too common. Chemcore, a plumbing products company, agreed this week to pay 
$30,000 to settle EEOC charges that the company fired Marie Simmons, a customer 
service rep, mere hours after she told a supervisor she was pregnant. 

"Too many employers continue to penalize their female work force because of 
pregnancy," said Delner Franklin-Thomas, district director of the EEOC's 
Birmingham District, referring to the case against J's Seafood. "This lawsuit 
sends the message that employers need to hear -- stop discriminating against 
pregnant employees."
According to Detroit employment lawyer Louis Theros, a partner at Butzel Long, 
the high turnover rates and decentralized management structure prevalent at 
chain restaurants and retail stores make them a hotbed of discrimination 
lawsuits. "Many of the managers have little-to no contact with corporate HR," he 
said, "and a major question for them is whether they should act independently to 
'fix' an issue, or whether they should risk reporting what could reflect badly 
on them as a manager."
In the cases of illegal policies, like those at Bayou City Wings and Muskegon 
River Youth Home, Theros said it's unlikely a lawyer reviewed them before they 
were established, because if they had, the policies would have set off 
"atomic-level red flags."
Currently, the EEOC only has the resources to prosecute a fraction of the 
complaints it receives each year. Many more are settled before they get to court 
through mediation, where the plaintiff gets a monetary settlement and the 
employer avoids a lawsuit. 

But taken together, all five cases likely represent early steps in the EEOC's 
plan to tackle pregnancy discrimination and employer accommodation of pregnant 
employees over the coming year, a subject it labels "an emerging issue."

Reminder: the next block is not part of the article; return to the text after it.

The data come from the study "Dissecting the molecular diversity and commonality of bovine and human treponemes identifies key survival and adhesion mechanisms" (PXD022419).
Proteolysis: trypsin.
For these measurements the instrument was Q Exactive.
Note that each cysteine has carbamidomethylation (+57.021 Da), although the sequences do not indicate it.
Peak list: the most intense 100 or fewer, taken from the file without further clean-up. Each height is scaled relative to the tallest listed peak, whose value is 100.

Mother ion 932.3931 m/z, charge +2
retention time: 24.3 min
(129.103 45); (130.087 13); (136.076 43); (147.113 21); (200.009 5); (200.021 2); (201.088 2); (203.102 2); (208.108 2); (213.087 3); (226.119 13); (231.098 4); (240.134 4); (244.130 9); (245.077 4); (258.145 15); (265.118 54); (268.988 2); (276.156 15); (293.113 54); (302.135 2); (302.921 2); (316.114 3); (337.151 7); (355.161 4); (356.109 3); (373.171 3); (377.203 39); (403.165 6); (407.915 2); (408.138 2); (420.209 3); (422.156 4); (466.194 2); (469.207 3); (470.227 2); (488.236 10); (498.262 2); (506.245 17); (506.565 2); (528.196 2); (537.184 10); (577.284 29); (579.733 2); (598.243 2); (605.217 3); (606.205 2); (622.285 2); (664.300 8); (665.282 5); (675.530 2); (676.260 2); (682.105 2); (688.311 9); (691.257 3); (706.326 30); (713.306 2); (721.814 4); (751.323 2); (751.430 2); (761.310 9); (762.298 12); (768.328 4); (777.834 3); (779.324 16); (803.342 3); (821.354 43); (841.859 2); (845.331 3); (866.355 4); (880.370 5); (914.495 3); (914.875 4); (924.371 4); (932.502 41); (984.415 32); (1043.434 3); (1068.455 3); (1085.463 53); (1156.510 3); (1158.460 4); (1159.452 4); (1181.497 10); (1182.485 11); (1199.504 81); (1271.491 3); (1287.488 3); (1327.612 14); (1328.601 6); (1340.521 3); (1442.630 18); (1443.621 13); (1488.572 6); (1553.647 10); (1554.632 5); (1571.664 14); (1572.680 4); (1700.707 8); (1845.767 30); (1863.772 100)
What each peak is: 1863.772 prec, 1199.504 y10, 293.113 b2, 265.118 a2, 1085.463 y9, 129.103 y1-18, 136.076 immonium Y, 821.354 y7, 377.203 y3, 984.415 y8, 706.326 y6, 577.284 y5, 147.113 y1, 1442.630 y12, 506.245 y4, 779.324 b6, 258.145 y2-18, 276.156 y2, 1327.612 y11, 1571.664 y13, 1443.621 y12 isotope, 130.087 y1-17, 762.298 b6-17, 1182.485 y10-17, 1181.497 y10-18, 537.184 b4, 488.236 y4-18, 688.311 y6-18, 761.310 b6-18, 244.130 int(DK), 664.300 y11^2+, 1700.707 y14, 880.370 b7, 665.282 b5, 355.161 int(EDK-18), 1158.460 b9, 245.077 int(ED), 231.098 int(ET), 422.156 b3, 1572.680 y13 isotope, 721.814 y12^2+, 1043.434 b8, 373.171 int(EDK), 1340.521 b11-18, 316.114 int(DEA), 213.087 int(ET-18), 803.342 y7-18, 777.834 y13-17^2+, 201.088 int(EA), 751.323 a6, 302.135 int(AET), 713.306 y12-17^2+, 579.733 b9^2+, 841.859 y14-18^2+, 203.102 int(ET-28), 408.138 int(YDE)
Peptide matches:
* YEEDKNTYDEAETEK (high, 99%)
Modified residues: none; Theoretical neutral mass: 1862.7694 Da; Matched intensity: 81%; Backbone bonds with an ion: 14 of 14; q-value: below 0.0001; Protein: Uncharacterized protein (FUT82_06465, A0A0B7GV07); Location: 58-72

The plan dovetails with efforts by Democrats in Congress to pass the Pregnant 
Workers Fairness Act, a bill which would ensure that pregnant women are allowed 
the same reasonable accommodations currently available to people with 
All this comes as good news to Emily Martin, vice president and general counsel 
of the National Women's Law Center. "I'm very heartened to see the EEOC step up 
on this," she told HuffPost. 

Government action is especially important, she said, because in cases of 
employment discrimination "the employer has access to a lot of information the 
employee doesn't have, so it's often difficult for women to even realize they're 
being discriminated against." This is especially true "when you're talking about 
lower wage workers, who are less likely to assert their rights, and often more 
vulnerable to retaliation by supervisors or managers." 

Theros also has taken note of the EEOC's interest in pregnancy discrimination, 
and said he would be making a point of discussing this with his clients. 

"If the EEOC has put it on their plates, then my clients would do well to be 
even more cognizant about what they are doing with pregnant employees," he told 
HuffPost. "By issuing a strategic plan, the EEOC is essentially shooting a 
flare, giving employers a heads-up that, 'we're going to push this issue over 
the next few years.'"
"I've told clients for years that they should consider treating pregnant women's 
accommodations the exact same way they do with other people with temporary 
injuries," he said. "But now, do I go back to them and say that recent signs 
point to a broader scope of accommodation in the future? You bet I do."